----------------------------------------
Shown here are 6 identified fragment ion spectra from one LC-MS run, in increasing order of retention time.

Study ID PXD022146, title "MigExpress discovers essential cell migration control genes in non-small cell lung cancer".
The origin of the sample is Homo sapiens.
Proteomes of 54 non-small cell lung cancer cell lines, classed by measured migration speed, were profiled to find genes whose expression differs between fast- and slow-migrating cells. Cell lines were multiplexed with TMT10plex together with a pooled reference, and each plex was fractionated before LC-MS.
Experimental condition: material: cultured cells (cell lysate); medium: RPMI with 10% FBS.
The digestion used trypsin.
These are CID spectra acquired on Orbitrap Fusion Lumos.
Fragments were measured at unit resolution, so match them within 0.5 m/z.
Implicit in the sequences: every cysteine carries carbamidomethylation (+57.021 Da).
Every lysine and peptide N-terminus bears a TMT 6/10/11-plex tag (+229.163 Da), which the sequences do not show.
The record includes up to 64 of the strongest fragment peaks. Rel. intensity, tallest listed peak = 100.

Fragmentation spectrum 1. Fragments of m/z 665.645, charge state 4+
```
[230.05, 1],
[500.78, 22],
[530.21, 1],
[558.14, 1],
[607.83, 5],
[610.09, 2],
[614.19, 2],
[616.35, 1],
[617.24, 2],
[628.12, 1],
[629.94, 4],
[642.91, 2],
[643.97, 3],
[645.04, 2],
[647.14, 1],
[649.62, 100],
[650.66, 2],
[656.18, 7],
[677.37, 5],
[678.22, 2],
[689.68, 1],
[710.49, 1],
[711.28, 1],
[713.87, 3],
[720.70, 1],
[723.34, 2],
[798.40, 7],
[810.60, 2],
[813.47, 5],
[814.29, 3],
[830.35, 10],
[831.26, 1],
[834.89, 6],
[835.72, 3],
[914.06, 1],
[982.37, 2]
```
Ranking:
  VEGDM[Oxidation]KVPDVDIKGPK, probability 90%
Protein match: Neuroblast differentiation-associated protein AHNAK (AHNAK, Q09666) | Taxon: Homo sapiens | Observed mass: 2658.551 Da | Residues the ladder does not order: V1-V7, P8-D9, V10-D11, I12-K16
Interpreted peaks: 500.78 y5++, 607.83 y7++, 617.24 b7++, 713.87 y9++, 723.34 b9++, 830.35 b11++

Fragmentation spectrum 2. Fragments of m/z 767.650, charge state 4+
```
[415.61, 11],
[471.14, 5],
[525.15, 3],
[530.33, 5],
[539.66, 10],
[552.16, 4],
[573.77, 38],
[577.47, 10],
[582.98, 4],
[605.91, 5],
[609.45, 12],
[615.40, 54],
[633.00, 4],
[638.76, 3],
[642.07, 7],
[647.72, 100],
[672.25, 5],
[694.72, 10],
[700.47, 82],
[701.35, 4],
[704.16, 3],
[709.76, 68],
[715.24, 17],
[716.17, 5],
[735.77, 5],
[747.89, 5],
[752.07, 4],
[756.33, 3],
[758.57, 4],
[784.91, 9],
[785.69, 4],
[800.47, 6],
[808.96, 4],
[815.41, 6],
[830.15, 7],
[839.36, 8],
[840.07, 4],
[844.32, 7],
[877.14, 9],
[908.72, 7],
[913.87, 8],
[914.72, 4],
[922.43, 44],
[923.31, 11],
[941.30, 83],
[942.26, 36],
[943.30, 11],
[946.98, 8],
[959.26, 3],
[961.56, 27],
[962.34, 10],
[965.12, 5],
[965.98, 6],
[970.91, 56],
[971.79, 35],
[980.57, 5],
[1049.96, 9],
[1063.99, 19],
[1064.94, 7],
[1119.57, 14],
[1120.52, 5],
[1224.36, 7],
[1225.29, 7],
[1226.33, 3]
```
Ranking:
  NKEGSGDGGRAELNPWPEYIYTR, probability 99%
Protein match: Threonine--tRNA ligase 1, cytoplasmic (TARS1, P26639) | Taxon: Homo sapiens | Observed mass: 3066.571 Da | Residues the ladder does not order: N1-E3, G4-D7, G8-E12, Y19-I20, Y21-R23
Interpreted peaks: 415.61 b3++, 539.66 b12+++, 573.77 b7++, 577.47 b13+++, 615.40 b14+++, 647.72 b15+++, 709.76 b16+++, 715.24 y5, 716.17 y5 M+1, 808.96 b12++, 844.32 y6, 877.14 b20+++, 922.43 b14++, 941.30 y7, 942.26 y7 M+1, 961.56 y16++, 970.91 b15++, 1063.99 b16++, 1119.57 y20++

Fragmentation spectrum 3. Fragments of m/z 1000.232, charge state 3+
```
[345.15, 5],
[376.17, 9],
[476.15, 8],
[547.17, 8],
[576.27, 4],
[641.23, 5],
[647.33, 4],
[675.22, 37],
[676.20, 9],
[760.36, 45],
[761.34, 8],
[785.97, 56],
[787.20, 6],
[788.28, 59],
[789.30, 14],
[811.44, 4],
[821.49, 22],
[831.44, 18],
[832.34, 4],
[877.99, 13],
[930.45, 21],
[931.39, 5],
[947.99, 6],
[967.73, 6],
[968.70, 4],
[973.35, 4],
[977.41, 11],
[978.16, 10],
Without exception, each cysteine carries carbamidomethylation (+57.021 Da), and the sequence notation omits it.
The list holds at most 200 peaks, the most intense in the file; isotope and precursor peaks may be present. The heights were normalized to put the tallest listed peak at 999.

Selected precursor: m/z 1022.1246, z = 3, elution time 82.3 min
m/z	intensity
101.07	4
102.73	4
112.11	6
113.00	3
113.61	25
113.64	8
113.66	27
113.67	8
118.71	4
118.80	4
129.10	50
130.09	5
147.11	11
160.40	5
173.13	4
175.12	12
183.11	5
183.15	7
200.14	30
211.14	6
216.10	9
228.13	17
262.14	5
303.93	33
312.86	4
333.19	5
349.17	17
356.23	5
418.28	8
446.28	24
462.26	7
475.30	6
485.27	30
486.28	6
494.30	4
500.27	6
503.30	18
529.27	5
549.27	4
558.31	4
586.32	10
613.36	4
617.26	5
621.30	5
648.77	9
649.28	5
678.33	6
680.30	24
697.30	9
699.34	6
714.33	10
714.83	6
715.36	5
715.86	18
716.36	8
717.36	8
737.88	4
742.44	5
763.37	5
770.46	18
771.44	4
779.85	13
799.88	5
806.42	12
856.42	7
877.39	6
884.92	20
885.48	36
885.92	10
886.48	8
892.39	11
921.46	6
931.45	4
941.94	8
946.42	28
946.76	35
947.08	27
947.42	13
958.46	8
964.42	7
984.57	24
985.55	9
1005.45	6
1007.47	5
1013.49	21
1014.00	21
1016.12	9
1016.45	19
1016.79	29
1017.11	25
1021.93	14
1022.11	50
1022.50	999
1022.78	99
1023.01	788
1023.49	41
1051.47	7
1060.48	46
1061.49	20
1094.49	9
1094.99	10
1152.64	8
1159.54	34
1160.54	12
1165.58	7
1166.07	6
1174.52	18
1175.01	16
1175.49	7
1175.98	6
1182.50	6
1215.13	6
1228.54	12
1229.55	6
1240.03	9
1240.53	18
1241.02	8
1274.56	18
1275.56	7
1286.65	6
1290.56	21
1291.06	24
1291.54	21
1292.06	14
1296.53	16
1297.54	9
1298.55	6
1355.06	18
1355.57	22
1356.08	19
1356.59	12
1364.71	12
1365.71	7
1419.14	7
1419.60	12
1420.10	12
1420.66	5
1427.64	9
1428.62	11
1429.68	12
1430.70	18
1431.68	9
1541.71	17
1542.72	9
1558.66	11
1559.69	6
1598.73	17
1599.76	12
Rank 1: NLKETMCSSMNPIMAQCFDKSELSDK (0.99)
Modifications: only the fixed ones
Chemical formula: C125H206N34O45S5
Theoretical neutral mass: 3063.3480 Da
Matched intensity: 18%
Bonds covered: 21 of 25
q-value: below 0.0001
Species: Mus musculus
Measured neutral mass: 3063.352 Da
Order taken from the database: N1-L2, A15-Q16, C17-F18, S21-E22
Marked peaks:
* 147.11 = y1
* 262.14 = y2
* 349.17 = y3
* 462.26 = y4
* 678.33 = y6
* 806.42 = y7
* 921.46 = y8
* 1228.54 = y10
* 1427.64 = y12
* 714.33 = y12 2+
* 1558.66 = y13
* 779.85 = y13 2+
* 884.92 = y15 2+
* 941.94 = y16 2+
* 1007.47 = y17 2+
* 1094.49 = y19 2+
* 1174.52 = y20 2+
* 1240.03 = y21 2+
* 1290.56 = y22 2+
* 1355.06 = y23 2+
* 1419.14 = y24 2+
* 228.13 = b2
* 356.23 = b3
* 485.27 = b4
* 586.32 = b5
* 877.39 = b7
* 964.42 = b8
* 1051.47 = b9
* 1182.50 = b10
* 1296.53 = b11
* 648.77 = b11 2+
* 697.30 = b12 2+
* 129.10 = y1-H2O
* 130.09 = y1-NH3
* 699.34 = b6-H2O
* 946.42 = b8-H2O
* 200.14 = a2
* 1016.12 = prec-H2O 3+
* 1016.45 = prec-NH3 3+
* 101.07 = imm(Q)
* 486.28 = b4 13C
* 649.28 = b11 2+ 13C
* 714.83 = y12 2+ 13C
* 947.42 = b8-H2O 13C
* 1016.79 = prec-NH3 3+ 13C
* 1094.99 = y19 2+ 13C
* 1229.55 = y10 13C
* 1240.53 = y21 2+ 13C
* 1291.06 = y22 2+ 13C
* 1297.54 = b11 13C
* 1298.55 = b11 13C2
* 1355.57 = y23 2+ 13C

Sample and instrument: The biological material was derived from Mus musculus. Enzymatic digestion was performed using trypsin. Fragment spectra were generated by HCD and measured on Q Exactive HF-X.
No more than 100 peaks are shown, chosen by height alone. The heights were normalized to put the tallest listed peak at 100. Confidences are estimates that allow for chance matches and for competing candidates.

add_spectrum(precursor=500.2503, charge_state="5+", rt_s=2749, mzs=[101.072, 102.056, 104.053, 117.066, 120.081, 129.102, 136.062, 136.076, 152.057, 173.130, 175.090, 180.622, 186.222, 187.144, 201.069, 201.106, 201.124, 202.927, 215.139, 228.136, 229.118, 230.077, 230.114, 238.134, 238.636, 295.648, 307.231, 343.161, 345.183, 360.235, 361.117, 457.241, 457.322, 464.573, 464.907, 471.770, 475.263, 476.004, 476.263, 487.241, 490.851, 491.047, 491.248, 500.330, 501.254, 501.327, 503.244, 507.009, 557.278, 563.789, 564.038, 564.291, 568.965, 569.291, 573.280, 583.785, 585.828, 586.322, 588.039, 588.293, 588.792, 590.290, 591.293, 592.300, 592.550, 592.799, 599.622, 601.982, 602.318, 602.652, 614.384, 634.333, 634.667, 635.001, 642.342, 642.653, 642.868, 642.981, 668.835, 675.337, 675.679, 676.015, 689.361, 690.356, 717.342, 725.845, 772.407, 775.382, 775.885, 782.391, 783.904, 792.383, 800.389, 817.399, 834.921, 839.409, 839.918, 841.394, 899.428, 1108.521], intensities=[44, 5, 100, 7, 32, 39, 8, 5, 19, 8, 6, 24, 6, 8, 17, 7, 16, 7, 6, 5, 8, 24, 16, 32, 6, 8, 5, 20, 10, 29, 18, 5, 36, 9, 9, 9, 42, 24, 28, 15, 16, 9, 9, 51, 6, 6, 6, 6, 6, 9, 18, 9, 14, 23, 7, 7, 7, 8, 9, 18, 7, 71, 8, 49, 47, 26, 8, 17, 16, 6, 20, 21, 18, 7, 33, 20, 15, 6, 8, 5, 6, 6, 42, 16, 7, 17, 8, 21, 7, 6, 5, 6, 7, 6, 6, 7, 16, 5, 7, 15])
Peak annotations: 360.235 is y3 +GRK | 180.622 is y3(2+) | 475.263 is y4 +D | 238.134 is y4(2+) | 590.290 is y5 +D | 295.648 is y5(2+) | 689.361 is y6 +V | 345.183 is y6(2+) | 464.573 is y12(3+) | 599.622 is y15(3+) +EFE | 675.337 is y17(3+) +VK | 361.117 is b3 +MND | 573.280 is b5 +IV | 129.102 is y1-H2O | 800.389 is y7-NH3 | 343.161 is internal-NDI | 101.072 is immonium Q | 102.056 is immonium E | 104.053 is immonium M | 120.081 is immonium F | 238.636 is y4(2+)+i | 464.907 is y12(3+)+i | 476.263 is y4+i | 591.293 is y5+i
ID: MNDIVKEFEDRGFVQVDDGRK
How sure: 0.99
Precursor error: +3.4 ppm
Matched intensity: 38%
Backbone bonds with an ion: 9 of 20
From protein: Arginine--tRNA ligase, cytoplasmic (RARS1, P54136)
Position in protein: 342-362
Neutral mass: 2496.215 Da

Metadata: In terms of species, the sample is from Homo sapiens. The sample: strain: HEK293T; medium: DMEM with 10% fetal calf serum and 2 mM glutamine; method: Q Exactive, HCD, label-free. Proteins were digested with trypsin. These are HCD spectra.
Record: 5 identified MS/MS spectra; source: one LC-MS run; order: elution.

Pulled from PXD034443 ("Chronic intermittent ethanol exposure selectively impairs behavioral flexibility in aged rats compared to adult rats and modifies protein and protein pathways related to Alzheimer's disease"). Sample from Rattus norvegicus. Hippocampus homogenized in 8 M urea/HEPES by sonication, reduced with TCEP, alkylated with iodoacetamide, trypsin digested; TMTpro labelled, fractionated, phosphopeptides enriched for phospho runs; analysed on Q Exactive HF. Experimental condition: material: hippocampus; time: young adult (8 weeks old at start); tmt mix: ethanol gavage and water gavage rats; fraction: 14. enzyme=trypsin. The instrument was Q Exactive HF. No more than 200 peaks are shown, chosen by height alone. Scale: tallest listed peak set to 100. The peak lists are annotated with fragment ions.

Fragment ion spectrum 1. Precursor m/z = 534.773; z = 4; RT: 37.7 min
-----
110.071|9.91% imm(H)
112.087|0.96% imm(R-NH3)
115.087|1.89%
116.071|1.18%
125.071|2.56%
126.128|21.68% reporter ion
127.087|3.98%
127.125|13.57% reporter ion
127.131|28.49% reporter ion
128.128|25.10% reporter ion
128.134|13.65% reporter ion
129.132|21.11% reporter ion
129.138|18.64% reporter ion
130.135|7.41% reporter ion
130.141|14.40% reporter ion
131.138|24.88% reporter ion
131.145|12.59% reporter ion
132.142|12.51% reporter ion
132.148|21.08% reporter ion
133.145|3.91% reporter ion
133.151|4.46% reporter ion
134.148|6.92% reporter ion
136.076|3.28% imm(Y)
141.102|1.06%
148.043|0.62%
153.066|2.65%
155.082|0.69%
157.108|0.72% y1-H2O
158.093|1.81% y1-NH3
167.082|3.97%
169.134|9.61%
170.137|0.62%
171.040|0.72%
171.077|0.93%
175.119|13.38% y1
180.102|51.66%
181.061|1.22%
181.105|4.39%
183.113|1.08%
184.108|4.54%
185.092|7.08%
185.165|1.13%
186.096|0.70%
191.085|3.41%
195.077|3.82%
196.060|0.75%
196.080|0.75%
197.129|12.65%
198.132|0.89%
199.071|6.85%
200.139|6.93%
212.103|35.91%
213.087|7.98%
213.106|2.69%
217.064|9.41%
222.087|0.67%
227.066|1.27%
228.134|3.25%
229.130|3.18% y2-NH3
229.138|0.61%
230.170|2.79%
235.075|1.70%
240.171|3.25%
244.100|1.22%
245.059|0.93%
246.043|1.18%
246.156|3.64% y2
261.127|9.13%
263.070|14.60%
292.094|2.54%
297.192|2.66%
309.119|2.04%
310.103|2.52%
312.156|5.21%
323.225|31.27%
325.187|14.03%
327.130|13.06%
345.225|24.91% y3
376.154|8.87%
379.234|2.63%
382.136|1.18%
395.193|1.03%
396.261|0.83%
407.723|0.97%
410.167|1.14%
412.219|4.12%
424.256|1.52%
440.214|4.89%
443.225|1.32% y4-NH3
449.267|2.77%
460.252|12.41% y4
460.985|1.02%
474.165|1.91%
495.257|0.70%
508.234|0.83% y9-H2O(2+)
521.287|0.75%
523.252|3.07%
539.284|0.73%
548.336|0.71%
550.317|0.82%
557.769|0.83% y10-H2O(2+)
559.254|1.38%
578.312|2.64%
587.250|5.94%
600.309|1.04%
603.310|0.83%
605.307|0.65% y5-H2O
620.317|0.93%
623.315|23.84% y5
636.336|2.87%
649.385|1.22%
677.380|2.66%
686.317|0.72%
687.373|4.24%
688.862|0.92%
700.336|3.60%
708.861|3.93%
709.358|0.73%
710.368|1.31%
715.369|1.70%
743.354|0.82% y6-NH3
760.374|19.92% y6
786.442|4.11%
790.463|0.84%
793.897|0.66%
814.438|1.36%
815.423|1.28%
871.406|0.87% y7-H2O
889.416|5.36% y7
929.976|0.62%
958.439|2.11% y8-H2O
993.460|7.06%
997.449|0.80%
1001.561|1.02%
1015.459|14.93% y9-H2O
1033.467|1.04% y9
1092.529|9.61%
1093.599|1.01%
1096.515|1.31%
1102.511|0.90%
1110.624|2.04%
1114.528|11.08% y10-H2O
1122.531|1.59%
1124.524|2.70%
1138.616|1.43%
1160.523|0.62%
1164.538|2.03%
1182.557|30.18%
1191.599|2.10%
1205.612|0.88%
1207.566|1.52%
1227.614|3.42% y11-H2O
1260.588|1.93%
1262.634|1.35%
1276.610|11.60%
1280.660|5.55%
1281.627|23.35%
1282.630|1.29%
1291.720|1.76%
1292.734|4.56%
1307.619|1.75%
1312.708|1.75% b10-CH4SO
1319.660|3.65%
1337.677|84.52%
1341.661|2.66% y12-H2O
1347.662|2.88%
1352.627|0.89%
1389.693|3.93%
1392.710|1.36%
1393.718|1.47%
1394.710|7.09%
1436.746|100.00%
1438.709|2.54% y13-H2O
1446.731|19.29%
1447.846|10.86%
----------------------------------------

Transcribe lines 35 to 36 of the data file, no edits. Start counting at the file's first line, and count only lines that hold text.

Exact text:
[710.49, 1],
[711.28, 1],